Spoiler alert: there are no hard and fast yes or no answer to this, but read on for my take. Hopefully it’ll make you better equipped to make a good decision for yourself.
No doubt: If you own and use a Windows computer, you need anti-virus, or rather, anti-malware. There are simply too many malware variants threatening the platform. You need some form of protection.
But what about Mac? Why are there thousands and thousands of malware variants for Windows and so few for Mac OS?
A Bit of History
The meteoric rise of the internet (necessary for the spread of malware) coincided with a rapid spread of Windows and the waning of the Mac (before its rise again) in the mid Nineties. This was also a time before Windows (and Mac) had any real notion of the kind of security architecture needed to keep such threats at bay.
This, coupled with Microsoft’s obsession with backwards compatibility, meant that the crop of malware authors that started out then would target the biggest group out there: Windows users, then keep on refining and refining their abilities year after year. It was the only game in town worth playing.
When Mac and Apple had their big comeback after the turn of the millenium, things looked different. Apple could build on the security conscious foundation of UNIX, and secondly, learn from the past and build a completely new architecture for a new, always connected reality that we were now living in. As Mac OS X was a new, fresh, non backward-compatible version of the OS, there were no legacy considerations to be taken.
All this meant that Apple and Mac could build a relatively secure system from the start, and also gain little interest from malware authors, who were still busy taking what they had learned about Windows already and apply it to new Windows versions as they were published. Meanwhile, the Windows platform was still plagued by an inherently less secure architecture, again due to legacy compatibility considerations (exactly why that is is beyond this discussion).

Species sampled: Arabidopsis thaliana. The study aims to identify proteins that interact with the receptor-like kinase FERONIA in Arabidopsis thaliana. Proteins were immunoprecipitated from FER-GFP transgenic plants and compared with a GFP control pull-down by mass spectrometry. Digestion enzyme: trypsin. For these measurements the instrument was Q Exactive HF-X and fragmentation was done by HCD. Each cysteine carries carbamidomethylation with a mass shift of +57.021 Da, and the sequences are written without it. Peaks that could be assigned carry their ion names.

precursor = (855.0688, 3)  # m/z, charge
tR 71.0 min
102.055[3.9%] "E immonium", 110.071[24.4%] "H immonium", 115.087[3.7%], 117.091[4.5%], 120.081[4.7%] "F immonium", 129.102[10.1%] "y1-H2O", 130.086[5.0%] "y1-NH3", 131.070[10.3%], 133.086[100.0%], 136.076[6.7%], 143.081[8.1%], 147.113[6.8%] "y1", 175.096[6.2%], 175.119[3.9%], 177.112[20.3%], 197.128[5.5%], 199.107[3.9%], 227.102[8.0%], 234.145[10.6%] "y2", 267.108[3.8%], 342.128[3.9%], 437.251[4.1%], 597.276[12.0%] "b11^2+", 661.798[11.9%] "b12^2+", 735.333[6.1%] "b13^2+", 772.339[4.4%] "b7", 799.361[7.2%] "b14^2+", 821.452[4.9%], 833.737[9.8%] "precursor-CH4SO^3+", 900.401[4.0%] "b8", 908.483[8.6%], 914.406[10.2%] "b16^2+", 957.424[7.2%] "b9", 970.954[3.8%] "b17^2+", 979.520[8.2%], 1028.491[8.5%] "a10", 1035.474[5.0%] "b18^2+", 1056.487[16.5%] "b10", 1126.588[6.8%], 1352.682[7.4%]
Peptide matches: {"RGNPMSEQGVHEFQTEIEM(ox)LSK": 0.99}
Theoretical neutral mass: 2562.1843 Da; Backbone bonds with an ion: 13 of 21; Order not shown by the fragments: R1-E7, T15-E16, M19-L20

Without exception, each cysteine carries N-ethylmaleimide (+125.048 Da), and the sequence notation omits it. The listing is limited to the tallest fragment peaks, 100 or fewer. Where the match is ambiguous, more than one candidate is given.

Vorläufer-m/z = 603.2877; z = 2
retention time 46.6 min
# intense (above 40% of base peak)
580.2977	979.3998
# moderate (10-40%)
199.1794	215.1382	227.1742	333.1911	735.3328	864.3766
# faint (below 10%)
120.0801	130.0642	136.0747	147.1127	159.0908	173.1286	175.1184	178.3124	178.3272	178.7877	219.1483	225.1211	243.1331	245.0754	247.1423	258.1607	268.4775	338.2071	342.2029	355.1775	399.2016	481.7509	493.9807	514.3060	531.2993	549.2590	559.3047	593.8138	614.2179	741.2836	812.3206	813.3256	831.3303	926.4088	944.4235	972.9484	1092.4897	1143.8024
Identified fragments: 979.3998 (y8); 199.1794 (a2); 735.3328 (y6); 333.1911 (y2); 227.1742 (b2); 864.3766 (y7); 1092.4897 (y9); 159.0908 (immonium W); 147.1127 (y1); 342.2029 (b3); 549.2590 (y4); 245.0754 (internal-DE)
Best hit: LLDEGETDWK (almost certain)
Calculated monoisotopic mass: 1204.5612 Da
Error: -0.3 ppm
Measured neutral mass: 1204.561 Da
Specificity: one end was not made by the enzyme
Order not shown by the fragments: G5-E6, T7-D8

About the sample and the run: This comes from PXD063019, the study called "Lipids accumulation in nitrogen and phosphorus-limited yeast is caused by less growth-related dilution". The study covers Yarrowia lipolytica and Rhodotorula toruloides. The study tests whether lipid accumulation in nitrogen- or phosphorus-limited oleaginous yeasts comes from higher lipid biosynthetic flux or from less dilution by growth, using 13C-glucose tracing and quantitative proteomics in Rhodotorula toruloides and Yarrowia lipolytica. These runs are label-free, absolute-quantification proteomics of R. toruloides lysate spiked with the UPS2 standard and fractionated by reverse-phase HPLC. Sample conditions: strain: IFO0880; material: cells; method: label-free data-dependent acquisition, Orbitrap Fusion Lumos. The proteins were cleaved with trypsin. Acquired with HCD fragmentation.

Today and tomorrow
Windows today has an eminently secure architecture as Mac OS or any other system. However, it is still true that the malware authors know Windows best because of the above historical reasons. Besides, when the usage numbers are so much higher for Windows, why target Mac? As malware writers now are almost exclusively after big money either by ransomware or some shenanigans getting paid for click-adverts, it simply makes more sense to just stick to Windows as a target.
So how many threats are there actually against Mac OS? Or more importantly, because it is a more useful metric in assessing how likely you are to be the victim of computer malware, with what frequency does new threats that can compromise the average user pop up on the Mac platform?
There are different ways to measure this, and security companies will count any small theoretical threat as finely as possible. A favorite metric of these companies is for instance to measure discovered vulnerabilities, which usually shows that Mac OS fares no better or worse then Windows. However, a vulnerability (often discovered by researchers in a security lab) is not the same as an actual in-the-wild malware threat. To get from that to this is where the ability and expertise and incentives of the malware authors come into play again.
My estimate is that there is no more than a handful serious malware threats to the Mac platform a year, meaning about 3-6. Real world threats, that can potentially have any meaningful and negative effect on a user, and that has a reasonably chance of spreading to a reasonably large population of Mac users.
Anti-virus comes with its own problems